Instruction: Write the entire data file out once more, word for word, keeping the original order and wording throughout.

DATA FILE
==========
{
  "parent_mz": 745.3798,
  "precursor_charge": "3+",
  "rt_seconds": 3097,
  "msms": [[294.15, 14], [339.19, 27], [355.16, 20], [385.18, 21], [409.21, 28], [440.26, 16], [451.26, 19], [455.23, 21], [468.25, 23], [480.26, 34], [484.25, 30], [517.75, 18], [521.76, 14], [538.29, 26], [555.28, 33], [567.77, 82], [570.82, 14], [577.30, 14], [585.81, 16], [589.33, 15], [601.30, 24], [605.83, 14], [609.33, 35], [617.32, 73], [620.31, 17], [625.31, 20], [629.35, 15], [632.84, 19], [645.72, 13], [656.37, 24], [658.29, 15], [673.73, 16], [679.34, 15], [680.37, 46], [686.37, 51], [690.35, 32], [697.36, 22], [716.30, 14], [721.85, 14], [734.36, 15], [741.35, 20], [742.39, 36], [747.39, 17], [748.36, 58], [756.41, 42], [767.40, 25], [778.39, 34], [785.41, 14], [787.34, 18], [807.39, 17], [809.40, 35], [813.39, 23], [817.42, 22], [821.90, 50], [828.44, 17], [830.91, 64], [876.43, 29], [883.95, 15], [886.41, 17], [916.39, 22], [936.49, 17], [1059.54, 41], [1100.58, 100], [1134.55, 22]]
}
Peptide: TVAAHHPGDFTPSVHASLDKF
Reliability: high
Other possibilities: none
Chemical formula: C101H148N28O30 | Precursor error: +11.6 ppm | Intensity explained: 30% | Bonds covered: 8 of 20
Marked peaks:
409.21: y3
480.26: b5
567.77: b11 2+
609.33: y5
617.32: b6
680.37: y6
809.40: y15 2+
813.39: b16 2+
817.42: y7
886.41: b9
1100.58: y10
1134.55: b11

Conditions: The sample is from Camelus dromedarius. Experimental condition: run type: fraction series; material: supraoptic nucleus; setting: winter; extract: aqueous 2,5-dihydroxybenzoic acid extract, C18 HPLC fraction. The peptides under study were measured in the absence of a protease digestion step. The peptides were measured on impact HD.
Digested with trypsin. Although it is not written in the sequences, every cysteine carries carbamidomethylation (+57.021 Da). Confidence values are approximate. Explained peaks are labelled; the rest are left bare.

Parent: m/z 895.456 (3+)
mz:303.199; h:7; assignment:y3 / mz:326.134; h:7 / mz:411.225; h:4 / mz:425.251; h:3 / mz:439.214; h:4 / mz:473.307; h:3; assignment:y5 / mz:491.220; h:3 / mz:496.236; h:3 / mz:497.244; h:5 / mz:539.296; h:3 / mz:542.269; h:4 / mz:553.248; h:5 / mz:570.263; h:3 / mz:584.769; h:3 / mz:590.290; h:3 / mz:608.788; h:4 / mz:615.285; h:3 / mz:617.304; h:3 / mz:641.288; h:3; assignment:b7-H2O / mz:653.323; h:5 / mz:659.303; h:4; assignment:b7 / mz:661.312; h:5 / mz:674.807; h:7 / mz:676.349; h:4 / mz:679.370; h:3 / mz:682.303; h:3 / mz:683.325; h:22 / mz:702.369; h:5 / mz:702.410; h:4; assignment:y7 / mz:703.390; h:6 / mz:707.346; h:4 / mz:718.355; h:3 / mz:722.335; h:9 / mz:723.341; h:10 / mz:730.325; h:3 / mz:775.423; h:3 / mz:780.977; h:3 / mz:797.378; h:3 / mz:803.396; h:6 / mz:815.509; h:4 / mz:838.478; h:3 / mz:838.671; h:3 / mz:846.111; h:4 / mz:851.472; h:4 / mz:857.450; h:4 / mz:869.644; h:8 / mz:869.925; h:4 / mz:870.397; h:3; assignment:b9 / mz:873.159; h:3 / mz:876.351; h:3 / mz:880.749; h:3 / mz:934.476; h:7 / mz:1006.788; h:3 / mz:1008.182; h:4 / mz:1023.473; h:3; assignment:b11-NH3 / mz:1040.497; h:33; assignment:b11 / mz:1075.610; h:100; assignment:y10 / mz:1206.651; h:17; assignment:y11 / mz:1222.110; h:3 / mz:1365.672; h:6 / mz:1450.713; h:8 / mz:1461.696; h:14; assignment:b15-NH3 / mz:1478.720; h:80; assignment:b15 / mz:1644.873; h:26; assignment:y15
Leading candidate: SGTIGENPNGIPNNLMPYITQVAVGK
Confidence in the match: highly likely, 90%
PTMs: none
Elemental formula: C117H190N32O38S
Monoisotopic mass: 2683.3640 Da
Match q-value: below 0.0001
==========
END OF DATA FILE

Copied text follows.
{
  "parent_mz": 745.3798,
  "precursor_charge": "3+",
  "rt_seconds": 3097,
  "msms": [[294.15, 14], [339.19, 27], [355.16, 20], [385.18, 21], [409.21, 28], [440.26, 16], [451.26, 19], [455.23, 21], [468.25, 23], [480.26, 34], [484.25, 30], [517.75, 18], [521.76, 14], [538.29, 26], [555.28, 33], [567.77, 82], [570.82, 14], [577.30, 14], [585.81, 16], [589.33, 15], [601.30, 24], [605.83, 14], [609.33, 35], [617.32, 73], [620.31, 17], [625.31, 20], [629.35, 15], [632.84, 19], [645.72, 13], [656.37, 24], [658.29, 15], [673.73, 16], [679.34, 15], [680.37, 46], [686.37, 51], [690.35, 32], [697.36, 22], [716.30, 14], [721.85, 14], [734.36, 15], [741.35, 20], [742.39, 36], [747.39, 17], [748.36, 58], [756.41, 42], [767.40, 25], [778.39, 34], [785.41, 14], [787.34, 18], [807.39, 17], [809.40, 35], [813.39, 23], [817.42, 22], [821.90, 50], [828.44, 17], [830.91, 64], [876.43, 29], [883.95, 15], [886.41, 17], [916.39, 22], [936.49, 17], [1059.54, 41], [1100.58, 100], [1134.55, 22]]
}
Peptide: TVAAHHPGDFTPSVHASLDKF
Reliability: high
Other possibilities: none
Chemical formula: C101H148N28O30 | Precursor error: +11.6 ppm | Intensity explained: 30% | Bonds covered: 8 of 20
Marked peaks:
409.21: y3
480.26: b5
567.77: b11 2+
609.33: y5
617.32: b6
680.37: y6
809.40: y15 2+
813.39: b16 2+
817.42: y7
886.41: b9
1100.58: y10
1134.55: b11

Conditions: The sample is from Camelus dromedarius. Experimental condition: run type: fraction series; material: supraoptic nucleus; setting: winter; extract: aqueous 2,5-dihydroxybenzoic acid extract, C18 HPLC fraction. The peptides under study were measured in the absence of a protease digestion step. The peptides were measured on impact HD.
Digested with trypsin. Although it is not written in the sequences, every cysteine carries carbamidomethylation (+57.021 Da). Confidence values are approximate. Explained peaks are labelled; the rest are left bare.

Parent: m/z 895.456 (3+)
mz:303.199; h:7; assignment:y3 / mz:326.134; h:7 / mz:411.225; h:4 / mz:425.251; h:3 / mz:439.214; h:4 / mz:473.307; h:3; assignment:y5 / mz:491.220; h:3 / mz:496.236; h:3 / mz:497.244; h:5 / mz:539.296; h:3 / mz:542.269; h:4 / mz:553.248; h:5 / mz:570.263; h:3 / mz:584.769; h:3 / mz:590.290; h:3 / mz:608.788; h:4 / mz:615.285; h:3 / mz:617.304; h:3 / mz:641.288; h:3; assignment:b7-H2O / mz:653.323; h:5 / mz:659.303; h:4; assignment:b7 / mz:661.312; h:5 / mz:674.807; h:7 / mz:676.349; h:4 / mz:679.370; h:3 / mz:682.303; h:3 / mz:683.325; h:22 / mz:702.369; h:5 / mz:702.410; h:4; assignment:y7 / mz:703.390; h:6 / mz:707.346; h:4 / mz:718.355; h:3 / mz:722.335; h:9 / mz:723.341; h:10 / mz:730.325; h:3 / mz:775.423; h:3 / mz:780.977; h:3 / mz:797.378; h:3 / mz:803.396; h:6 / mz:815.509; h:4 / mz:838.478; h:3 / mz:838.671; h:3 / mz:846.111; h:4 / mz:851.472; h:4 / mz:857.450; h:4 / mz:869.644; h:8 / mz:869.925; h:4 / mz:870.397; h:3; assignment:b9 / mz:873.159; h:3 / mz:876.351; h:3 / mz:880.749; h:3 / mz:934.476; h:7 / mz:1006.788; h:3 / mz:1008.182; h:4 / mz:1023.473; h:3; assignment:b11-NH3 / mz:1040.497; h:33; assignment:b11 / mz:1075.610; h:100; assignment:y10 / mz:1206.651; h:17; assignment:y11 / mz:1222.110; h:3 / mz:1365.672; h:6 / mz:1450.713; h:8 / mz:1461.696; h:14; assignment:b15-NH3 / mz:1478.720; h:80; assignment:b15 / mz:1644.873; h:26; assignment:y15
Leading candidate: SGTIGENPNGIPNNLMPYITQVAVGK
Confidence in the match: highly likely, 90%
PTMs: none
Elemental formula: C117H190N32O38S
Monoisotopic mass: 2683.3640 Da
Match q-value: below 0.0001